# A Mathematical Formula for the Right Time to Show Up at a Party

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Style Pass
2022-05-13 15:30:08

We made an interactive calculator—with help from a mathematician—that bypasses the confusion about what “fashionably late” means and tells you definitively when to arrive.

My role at parties is, unfortunately, to be the one who shows up way before everyone else. Even when I actively try to show up later, to seem more like a normal human, I still somehow end up among the first to walk in the door.

I was generally spared this fate earlier in the pandemic, when many parties became dangerous and I had far fewer to attend. Now that parties are back for many people, so is the timeless question of when you should show up. Because if you arrive at the stated start time, chances are that, like me, you’ll be the first one there.

The optimal arrival time accounts for several different, sometimes competing considerations: If you’re the first one there, it can be a little awkward (trust me), and the host might not be quite ready. If you show up long after everyone else, you might miss the best parts or risk rudeness. Most likely, you want to arrive just as the party’s gaining real momentum, a Goldilocks window of time that’s neither early nor late.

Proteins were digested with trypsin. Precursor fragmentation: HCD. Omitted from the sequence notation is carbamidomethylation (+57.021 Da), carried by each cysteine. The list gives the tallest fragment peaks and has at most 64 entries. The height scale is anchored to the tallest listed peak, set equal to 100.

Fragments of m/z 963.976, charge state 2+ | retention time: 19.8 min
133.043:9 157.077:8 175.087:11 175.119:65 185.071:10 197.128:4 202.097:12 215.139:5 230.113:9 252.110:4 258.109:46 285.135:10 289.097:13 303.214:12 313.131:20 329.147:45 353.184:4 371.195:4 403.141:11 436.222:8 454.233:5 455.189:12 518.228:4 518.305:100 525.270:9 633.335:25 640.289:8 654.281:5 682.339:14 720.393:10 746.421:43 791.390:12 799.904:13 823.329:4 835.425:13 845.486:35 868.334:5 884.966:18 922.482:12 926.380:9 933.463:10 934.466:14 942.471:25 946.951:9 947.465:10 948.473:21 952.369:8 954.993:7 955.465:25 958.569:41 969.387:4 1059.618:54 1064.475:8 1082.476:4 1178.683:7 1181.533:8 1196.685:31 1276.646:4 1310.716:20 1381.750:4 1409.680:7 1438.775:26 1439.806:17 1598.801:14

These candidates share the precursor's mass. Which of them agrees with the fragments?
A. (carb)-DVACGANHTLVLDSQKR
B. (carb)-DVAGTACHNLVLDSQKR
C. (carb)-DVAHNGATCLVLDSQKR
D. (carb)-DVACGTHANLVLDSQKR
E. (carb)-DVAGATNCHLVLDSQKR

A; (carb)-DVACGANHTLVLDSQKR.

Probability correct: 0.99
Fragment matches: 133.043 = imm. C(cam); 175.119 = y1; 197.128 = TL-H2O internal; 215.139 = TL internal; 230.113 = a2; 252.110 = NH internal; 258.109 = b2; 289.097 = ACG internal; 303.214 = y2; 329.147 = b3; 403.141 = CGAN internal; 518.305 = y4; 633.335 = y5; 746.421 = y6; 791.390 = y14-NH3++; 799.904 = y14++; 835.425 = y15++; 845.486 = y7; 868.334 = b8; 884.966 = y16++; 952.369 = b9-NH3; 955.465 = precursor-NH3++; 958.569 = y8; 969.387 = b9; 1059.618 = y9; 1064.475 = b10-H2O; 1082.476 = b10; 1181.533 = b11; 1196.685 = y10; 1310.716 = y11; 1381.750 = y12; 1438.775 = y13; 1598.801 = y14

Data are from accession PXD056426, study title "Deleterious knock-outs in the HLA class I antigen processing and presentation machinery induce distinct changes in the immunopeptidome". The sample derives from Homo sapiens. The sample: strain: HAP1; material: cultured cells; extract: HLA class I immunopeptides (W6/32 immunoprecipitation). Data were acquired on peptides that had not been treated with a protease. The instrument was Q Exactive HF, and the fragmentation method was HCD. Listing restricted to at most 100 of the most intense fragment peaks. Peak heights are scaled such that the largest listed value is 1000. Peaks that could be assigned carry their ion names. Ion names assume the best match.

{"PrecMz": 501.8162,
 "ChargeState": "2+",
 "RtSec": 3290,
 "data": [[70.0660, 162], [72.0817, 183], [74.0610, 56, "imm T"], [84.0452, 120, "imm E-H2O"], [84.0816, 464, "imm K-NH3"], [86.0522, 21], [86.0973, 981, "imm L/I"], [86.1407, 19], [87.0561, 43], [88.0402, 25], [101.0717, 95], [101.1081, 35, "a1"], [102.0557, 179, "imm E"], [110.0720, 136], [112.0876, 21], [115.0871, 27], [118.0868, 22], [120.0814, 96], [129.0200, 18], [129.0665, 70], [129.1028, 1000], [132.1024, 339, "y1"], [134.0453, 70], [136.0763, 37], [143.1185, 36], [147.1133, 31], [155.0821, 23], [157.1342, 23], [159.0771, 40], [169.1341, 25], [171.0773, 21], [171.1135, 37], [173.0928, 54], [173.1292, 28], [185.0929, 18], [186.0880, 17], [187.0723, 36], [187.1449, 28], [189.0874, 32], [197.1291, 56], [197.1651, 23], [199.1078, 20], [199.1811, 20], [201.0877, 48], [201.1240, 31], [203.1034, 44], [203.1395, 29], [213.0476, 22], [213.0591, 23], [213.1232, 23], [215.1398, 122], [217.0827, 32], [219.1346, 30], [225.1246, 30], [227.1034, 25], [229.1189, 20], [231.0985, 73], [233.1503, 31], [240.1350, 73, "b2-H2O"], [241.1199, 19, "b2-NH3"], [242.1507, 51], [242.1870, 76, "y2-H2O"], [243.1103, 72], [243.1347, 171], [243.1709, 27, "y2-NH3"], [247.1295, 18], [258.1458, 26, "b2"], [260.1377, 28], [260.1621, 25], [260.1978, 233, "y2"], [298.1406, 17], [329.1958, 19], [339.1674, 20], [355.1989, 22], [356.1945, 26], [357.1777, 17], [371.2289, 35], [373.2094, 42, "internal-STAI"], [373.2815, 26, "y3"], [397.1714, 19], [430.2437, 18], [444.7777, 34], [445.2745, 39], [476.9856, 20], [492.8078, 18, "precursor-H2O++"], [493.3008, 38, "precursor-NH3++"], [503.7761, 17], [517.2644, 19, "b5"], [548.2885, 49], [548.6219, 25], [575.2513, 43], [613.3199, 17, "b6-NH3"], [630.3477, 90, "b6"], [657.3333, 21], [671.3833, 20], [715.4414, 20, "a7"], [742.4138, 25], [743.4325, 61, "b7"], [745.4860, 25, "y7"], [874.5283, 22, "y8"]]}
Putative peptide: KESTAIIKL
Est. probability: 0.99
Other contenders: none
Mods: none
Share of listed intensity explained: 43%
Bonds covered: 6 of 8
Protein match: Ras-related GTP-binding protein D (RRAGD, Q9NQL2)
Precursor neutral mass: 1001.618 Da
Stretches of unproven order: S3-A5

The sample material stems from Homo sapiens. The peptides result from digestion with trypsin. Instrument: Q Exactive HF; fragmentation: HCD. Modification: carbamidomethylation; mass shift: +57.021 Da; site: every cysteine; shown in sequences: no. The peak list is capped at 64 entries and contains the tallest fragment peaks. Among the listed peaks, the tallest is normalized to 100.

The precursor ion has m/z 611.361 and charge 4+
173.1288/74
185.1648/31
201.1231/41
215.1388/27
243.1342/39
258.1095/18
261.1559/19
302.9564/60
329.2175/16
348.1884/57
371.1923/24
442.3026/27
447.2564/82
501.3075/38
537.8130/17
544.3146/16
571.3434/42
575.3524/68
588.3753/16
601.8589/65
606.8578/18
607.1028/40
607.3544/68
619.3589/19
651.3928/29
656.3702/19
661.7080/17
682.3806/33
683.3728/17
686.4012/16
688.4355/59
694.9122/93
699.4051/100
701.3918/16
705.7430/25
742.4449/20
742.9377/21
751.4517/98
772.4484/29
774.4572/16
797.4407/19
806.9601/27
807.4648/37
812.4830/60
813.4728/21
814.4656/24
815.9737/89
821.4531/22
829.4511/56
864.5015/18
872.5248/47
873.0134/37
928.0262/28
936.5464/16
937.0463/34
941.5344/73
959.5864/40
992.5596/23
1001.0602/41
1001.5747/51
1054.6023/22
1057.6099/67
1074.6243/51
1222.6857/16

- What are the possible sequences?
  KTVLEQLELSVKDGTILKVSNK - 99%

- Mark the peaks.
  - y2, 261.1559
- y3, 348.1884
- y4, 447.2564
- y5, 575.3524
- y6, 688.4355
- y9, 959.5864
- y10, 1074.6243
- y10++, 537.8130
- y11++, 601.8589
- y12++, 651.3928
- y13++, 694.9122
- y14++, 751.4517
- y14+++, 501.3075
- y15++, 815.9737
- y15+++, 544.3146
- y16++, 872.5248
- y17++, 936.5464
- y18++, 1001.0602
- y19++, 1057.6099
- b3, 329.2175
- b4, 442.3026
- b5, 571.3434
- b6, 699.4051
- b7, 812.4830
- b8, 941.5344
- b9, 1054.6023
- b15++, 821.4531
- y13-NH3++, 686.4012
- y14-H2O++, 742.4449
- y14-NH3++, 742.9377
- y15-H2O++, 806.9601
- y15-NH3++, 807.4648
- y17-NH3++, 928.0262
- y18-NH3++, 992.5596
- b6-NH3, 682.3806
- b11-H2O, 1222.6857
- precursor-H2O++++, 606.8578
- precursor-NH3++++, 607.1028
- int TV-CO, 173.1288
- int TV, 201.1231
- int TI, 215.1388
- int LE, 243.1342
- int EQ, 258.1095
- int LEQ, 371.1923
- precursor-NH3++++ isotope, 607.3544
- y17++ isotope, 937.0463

When we go to a party, we all run our own little calculations (consciously or not) to try to identify this golden moment. For instance, my friend Sam Brodey, a political reporter in Washington, D.C., has a “38-minute rule”: For low-key parties with friends and food, he typically likes to show up 38 minutes after the stated start time. “30 minutes would [be] too early, and 45 too late,” he explained. (For a larger, rowdier house party, he shoots for an hour after the start time.)